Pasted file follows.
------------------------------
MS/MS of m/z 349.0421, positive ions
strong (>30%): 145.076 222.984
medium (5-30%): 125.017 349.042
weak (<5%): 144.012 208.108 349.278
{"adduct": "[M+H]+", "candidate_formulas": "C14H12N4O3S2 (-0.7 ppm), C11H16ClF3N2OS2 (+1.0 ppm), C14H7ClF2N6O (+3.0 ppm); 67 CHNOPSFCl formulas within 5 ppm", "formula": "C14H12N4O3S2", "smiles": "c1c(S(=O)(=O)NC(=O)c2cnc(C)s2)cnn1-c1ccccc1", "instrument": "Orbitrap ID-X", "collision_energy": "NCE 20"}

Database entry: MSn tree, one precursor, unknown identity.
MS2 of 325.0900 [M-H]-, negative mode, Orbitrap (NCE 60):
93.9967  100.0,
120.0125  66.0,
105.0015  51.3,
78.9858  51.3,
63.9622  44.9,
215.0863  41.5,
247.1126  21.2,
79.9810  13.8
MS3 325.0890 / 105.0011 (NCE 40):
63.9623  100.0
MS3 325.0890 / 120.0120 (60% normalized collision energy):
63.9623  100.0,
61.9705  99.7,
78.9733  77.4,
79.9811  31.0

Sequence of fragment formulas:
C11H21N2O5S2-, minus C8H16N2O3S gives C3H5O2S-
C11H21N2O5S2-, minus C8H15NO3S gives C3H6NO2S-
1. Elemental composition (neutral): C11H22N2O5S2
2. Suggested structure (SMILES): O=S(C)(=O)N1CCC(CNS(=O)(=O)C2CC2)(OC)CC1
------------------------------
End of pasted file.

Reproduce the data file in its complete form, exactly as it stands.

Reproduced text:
MS/MS of m/z 349.0421, positive ions
strong (>30%): 145.076 222.984
medium (5-30%): 125.017 349.042
weak (<5%): 144.012 208.108 349.278
{"adduct": "[M+H]+", "candidate_formulas": "C14H12N4O3S2 (-0.7 ppm), C11H16ClF3N2OS2 (+1.0 ppm), C14H7ClF2N6O (+3.0 ppm); 67 CHNOPSFCl formulas within 5 ppm", "formula": "C14H12N4O3S2", "smiles": "c1c(S(=O)(=O)NC(=O)c2cnc(C)s2)cnn1-c1ccccc1", "instrument": "Orbitrap ID-X", "collision_energy": "NCE 20"}

Database entry: MSn tree, one precursor, unknown identity.
MS2 of 325.0900 [M-H]-, negative mode, Orbitrap (NCE 60):
93.9967  100.0,
120.0125  66.0,
105.0015  51.3,
78.9858  51.3,
63.9622  44.9,
215.0863  41.5,
247.1126  21.2,
79.9810  13.8
MS3 325.0890 / 105.0011 (NCE 40):
63.9623  100.0
MS3 325.0890 / 120.0120 (60% normalized collision energy):
63.9623  100.0,
61.9705  99.7,
78.9733  77.4,
79.9811  31.0

Sequence of fragment formulas:
C11H21N2O5S2-, minus C8H16N2O3S gives C3H5O2S-
C11H21N2O5S2-, minus C8H15NO3S gives C3H6NO2S-
1. Elemental composition (neutral): C11H22N2O5S2
2. Suggested structure (SMILES): O=S(C)(=O)N1CCC(CNS(=O)(=O)C2CC2)(OC)CC1